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Author Topic: Science Thread (and !!SCIENCE!! Thread!)  (Read 33409 times)

Telgin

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Re: Science Thread (and !!SCIENCE!! Thread!)
« Reply #585 on: January 16, 2020, 09:26:39 am »

Yeah, I was thinking that first of all, it would be fun and interesting if light still traveled at 300,000,000 m/s, but that was decoupled from the speed of cause and effect such that it was possible to outrun light.  Or presumably gravity, electromagnetism and so on.  Maybe light's speed was relative to its emitter speed such that there is no exact speed for a photon, meaning that there's no red and blueshift but instead lasers and light in general just travel at different speeds.

And the knock on effects become profound and too much to consider.  Like, if E=MC^2 isn't true, what is the new rule?  Do you just not have any mass to energy conversion?  That breaks literally everything in our universe, but it's interesting to think about things like nuclear reactions no longer producing energy.

The suggestions earlier to just allow FTL travel and communications with some basic rules laid down that I follow without explaining them is the best approach.  As long as things follow naturally from the deviations I lay down, that's probably as good as I can make it.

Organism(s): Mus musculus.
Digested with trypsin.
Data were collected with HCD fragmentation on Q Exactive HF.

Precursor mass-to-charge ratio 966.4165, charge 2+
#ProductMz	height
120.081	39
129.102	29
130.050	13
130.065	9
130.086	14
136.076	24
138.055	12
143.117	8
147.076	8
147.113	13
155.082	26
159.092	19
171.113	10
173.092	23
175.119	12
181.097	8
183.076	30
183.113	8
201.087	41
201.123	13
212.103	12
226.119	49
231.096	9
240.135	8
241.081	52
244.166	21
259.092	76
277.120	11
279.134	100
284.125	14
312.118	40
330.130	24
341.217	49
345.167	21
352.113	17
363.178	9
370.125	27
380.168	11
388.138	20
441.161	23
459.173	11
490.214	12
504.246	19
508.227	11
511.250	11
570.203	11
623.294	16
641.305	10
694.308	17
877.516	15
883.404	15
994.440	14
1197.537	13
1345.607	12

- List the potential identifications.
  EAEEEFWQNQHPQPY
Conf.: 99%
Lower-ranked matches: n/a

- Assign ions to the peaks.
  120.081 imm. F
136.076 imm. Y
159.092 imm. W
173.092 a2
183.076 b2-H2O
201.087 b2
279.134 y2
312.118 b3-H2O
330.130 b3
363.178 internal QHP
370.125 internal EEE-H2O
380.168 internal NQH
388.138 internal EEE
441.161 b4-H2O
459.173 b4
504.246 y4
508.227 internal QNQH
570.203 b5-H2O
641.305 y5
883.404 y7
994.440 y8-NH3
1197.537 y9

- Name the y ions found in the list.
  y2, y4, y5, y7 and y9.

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Reelya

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Re: Science Thread (and !!SCIENCE!! Thread!)
« Reply #586 on: January 16, 2020, 10:25:17 am »

You can take any equation that has "c" as a component and consider the implications as c approaches infinity as a limit. For example "E=MC2" implies that in a universe with an infinite speed of light you could extract infinite energy from a finite amount of mass, and the characters in the story could discuss this "known fact", which powers their space ship.
It wouldn't make sense to do that, since you wouldn't have that equation in a universe where c is not finite. You probably wouldn't have people either, come to think of it.
It's not like the equations of physics exist by themselves, like some platonic ideals. They represent something about the workings of the world. The finite speed of light pops up in Maxwell's equations, so it says something about the workings of everything involving EM interactions, from propagation of signals to chemistry. That there is a universal speed limit is also telling us something about cause and effect relationships between events in space-time, and about the evolution of the entire universe.
These are fundamental rules that make the world what it is and getting rid of them is a sure way to unmake it completely.